• Hyok Kim

      No aiming at 25 meters? I think Jeff Cooper said it best. Unless one is able to hit a 10″ group consistently, one should not.

      • iksnilol

        Typo, meant 15 meters. Sometimes I see wrong. Cost me a lot of points on math tests.

        • Hyok Kim

          I used to get F in math all the time in SK before moving to the states. After I moved to the states, I found out that Asian stereotype of doing well in math, so I tried hard to live up to the stereotype, and ended up getting A’s in math classes.

          • iksnilol

            Not Asian or a stereotype. I try hard too, just I quite literally don’t see my mistakes during a test. I can see that I did something correctly then after the test I can see that I wrote something else.

  • SafeArmsReview

    I agree with others that there are some sights that make it easier to line up however in an armed self defense scenario are sights even needed?

    Consider that rape, home invasions, muggings, car jackings, assault, murder, etc are almost all conducted at close range; which I consider 20 feet or less. The stats from Sept 1854 to Dec 1979, 254 officers died from wounds received in an armed encounter. The shooting distance in 90% of those cases was less than 15 feet.

    Contact to 3 feet … 34%
    3 feet to 6 feet …… 47%
    6 feet to 15 feet ….. 9%

    Nice stats but the job of LEO is vastly different than an everyday citizens defending themselves. Civies do not conduct traffic stops, chase down drug dealers, etc so we have to compare apples to apples. What we DO see is that close distances are found in both LEO and civi self defense scenarios. If you read the NRA survival stories almost all armed self defense situations occur at similar close distances and rarely are sights used. Lets look at the following info…

    In 70% of the cases reviewed, sight alignment was not used. Officers
    reported that they used instinctive or point shooting. As the distance between the officer and the threat/s increased, some type of
    aiming was reported in 20% of the cases. This aiming or sighting ran from using the barrel as an aiming reference to picking up the front sight and utilizing fine sight alignment. The remaining 10% could not remember whether they had aimed or pointed and fired the weapon instinctively.

    So the question we need to ask is it worth it to buy expensive, new fangled sites ever time someone makes a new set? According to the info I have read most don’t even remember focusing on the sights but rather just pointed and shoot till the threat/s changed their minds. I have encountered so many students that attend a class and have a new pair of sights each time. The problem I see is not an equipment issue but a skill/confidence issue – IOW the shooter is not confident or well practiced in their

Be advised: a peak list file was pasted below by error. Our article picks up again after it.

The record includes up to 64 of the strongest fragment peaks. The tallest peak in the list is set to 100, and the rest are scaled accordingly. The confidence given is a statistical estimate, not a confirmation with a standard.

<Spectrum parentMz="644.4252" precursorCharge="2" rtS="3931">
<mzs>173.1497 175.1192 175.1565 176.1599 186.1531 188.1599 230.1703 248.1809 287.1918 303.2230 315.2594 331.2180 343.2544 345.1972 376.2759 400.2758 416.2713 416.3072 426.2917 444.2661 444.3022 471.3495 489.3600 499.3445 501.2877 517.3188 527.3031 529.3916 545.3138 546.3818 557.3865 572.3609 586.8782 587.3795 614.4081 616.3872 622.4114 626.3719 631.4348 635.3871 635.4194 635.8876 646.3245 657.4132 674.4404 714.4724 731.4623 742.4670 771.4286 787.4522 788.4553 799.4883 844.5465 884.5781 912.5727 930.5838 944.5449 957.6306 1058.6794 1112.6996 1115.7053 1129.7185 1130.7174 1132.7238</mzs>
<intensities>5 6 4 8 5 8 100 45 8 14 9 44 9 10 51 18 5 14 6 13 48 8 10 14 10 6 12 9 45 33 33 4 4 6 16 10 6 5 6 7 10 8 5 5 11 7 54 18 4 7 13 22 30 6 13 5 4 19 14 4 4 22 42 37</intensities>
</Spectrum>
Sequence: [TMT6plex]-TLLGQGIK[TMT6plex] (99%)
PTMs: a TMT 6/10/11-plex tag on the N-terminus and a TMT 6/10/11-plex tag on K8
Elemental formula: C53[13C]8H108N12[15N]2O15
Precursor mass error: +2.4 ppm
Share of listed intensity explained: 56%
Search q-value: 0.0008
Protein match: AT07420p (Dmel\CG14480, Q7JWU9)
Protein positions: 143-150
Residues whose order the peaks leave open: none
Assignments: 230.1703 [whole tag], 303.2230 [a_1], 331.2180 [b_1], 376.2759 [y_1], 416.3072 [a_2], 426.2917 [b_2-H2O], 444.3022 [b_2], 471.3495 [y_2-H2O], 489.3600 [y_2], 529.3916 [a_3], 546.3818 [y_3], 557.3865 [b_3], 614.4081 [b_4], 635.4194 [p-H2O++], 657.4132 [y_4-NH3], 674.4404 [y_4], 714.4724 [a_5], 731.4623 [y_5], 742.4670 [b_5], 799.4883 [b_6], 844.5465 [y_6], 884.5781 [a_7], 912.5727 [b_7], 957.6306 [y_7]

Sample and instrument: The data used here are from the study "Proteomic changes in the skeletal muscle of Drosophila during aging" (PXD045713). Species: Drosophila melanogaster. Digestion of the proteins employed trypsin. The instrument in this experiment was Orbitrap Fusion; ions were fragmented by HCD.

Now as a gun person I like trying out new sight and I have found a set that me and my family like, SpeedSights http://www.speedsights.com/

    Mind you I shoot at longer distances at the range for fun and with my eyes aging, to me its easier to line up large diamonds than any other sites. With my students I don’t really care what sites they use (I don’t push what I have on them). I focus on them being able to shoot COM with their gun and equipment. I don’t want groupies I want students to take the best stuff I learned over the years and lessen their learning curve.

    Thats my 2 cents.

    • Rob Gonzalez

      Good points. When I took my NRA instructor course we did a little close quarters defense scenario to demonstrate how a semi-auto doesn’t work when pressed against a body. We had to pull back a few inches, fire, then step back and fire a few times more at the other “perp” attacking from a different angle. I fired 2 shots while moving backwards and hit dead center without sights, but as you say, it was only maybe 6 to 10 feet after stepping away from the secondary target. I amazed myself as I had never fired at a target without sights until then….and it worked great….even while stepping backwards away from the second attacker. I think you are right on when it comes to distances in a typical scenario and hope I never have to experience that myself. Be safe and thanks for the input.

      • iksnilol

        What about attaching a piece in front to prevent the slide from stopping?

        Something like a glass breaker (preferably without all those snaggy sharp bits).

        http://i640.photobucket.com/albums/uu129/Didz1912/208687_10150157096358950_17117533949_6592026_6281453_n.jpg

        • Rob Gonzalez

          Wow! What and where is that? Sure looks intimidating. Is that a 1911? Can’t see enough to tell. Not sure that would solve the problem. It’s an issue with all semi-autos. I haven’t seen any solution except pulling the gun back a few inches, which is pretty quick anyway.

          • iksnilol

            It is an airsoft gun, just found a random pic.